The game is afoot again with Sherlock Holmes: A Game of Shadows. The sequel takes everything that worked in the first film and cranks it up for a movie that is faster and more epic. It also makes the most of pitting Sir Arthur Conan Doyle’s Sherlock Holmes against his greatest villain Professor Moriarty – a scene stealing Jared Harris.
Directed by Guy Ritchie and written by Michele and Kieran Mulroney, the film stars Robert Downey Jr., Jude Law, Noomi Rapace, Rachel McAdams, Harris, Stephen Fry, Paul Anderson, Kelly Reilly, Geraldine James, and Eddie Marsan.
Trying to stay as spoiler free as possible, the film (which at times takes on a James Bond feel) finds Law’s Dr. Watson pulled into another wild case of Downey’s Holmes – even as he is trying to say his goodbyes to his old friend and finally marry Mary (Reilly). Holmes gets pulled into a deadly game with Professor Moriarty (Harris) – who is moving nations like pieces of a chess board to set up a World War and make millions from selling arms to all sides.
Tracking down clue after clue, Holmes crosses Europe (and makes sure to drag poor Watson along for the ride) as he attempts to stop Moriarty from achieving his goal. Along the way, Holmes manages to make Watson late for his own wedding; have a run in with some gypsies; throw Mary Watson from a moving train; and question his own abilities to prevent Moriarty from winning.
Some of the film’s twists are easy to spot coming, but the cast has such great chemistry the audience manages to stay entertained from start to finish. Ritchie keeps all the tweaks he made to the Sherlock Holmes stories in the first movie (the action sequences still feature the slow-motion “Matrix” style filming as Holmes discusses how he will win the fight), but also gave the film a fresh look as the characters develop more and are given more room to breathe – despite the fast pace.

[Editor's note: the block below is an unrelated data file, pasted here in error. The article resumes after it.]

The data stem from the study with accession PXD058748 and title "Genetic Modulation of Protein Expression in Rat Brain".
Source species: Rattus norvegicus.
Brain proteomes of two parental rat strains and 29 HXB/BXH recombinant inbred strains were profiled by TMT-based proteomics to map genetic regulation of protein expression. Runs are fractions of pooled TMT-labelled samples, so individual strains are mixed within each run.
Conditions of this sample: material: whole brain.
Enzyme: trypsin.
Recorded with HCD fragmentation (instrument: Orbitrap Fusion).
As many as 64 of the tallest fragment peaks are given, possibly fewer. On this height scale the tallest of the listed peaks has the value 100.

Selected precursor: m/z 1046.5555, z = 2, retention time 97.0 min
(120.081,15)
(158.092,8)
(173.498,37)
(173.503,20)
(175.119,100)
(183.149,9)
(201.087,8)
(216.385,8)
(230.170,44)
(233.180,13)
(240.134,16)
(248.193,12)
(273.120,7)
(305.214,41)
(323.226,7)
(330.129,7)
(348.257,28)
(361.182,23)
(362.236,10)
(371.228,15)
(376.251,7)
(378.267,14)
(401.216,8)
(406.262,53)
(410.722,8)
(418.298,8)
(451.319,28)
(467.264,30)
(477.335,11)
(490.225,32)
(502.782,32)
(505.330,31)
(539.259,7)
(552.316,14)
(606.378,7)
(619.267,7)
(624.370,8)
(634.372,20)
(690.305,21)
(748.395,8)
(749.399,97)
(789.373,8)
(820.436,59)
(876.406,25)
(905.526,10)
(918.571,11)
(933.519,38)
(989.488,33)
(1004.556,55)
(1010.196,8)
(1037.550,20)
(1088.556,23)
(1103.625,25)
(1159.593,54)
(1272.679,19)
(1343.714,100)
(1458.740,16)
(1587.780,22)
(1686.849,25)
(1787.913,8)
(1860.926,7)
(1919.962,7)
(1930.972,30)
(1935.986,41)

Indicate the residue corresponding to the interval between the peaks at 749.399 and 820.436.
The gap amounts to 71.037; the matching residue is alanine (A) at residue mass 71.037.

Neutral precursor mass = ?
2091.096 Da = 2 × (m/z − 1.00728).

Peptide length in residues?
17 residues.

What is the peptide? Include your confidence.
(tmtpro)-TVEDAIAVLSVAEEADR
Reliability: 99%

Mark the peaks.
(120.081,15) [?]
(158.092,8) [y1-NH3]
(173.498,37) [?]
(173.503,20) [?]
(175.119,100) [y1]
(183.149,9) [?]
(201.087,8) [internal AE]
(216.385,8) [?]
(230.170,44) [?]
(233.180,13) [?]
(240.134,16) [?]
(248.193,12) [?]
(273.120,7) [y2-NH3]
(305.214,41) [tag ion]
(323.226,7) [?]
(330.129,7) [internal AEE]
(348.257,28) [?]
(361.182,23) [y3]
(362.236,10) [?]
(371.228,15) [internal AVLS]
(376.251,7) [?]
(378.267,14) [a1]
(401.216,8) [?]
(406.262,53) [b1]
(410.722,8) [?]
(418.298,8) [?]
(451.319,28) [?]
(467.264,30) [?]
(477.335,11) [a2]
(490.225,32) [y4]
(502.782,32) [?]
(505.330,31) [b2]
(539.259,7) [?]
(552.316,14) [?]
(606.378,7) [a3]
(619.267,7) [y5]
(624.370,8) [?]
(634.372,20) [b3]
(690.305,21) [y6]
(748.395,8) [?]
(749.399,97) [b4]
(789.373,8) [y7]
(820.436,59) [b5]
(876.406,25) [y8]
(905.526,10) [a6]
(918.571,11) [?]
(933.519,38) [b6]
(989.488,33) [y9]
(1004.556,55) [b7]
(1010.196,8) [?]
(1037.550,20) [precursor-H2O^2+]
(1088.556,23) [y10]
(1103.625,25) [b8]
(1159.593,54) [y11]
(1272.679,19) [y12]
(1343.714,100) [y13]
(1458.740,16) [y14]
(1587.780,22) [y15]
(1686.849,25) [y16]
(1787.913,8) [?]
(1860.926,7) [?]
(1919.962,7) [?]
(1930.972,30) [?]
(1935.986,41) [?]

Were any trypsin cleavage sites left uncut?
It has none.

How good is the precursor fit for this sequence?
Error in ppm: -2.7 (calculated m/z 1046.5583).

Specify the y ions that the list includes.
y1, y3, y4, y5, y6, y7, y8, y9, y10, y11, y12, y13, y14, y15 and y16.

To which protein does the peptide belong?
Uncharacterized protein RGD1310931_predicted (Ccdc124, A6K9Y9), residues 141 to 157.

Even though the film has a more action oriented feel to it, the strength of the franchise continues to be the bromance between Holmes and Watson and the banter between Downey and Law. The two actors help the film overcome any weakness and are the reason I want to see the franchise continue.
They both feel even more confident in the legendary roles, and it is quickly getting hard to picture anyone else playing the parts (despite the excellent job Benedict Cumberbatch and Martin Freeman do on their BBC series Sherlock).
Every great hero is only as good as his villain and Harris’ cold performance as Moriarty gives the audience a villain that we are not sure Holmes can beat. The talented actor makes the most of the role while seeming to do very little at all. He knows Moriarty doesn’t have to be over-the-top and instead sends chills with a simple glare or quiet threat to Holmes. The final showdown between Holmes and Moriarty sells the movie and leaves the audience wanting more from both characters.
Ritchie’s film also looks incredible on Blu-ray with the format capturing every detail that went into the production designs, costuming, and filming. Everything about this movie feels more epic than the first outing, and shows that the franchise is just getting stronger. The Blu-ray also comes with Maximum Movie Mode which lets the audience enjoy the movie with Downey – which is worth watching if you are a fan of the franchise.
Sherlock Holmes: A Game of Shadows has some problems, but they are easy to overlook thanks to the chemistry between Law and Downey, the chilling performance of Harris, and the epic scope of the story. The ending does what every great Sherlock Holmes adventure should do – leaves you wanting another game.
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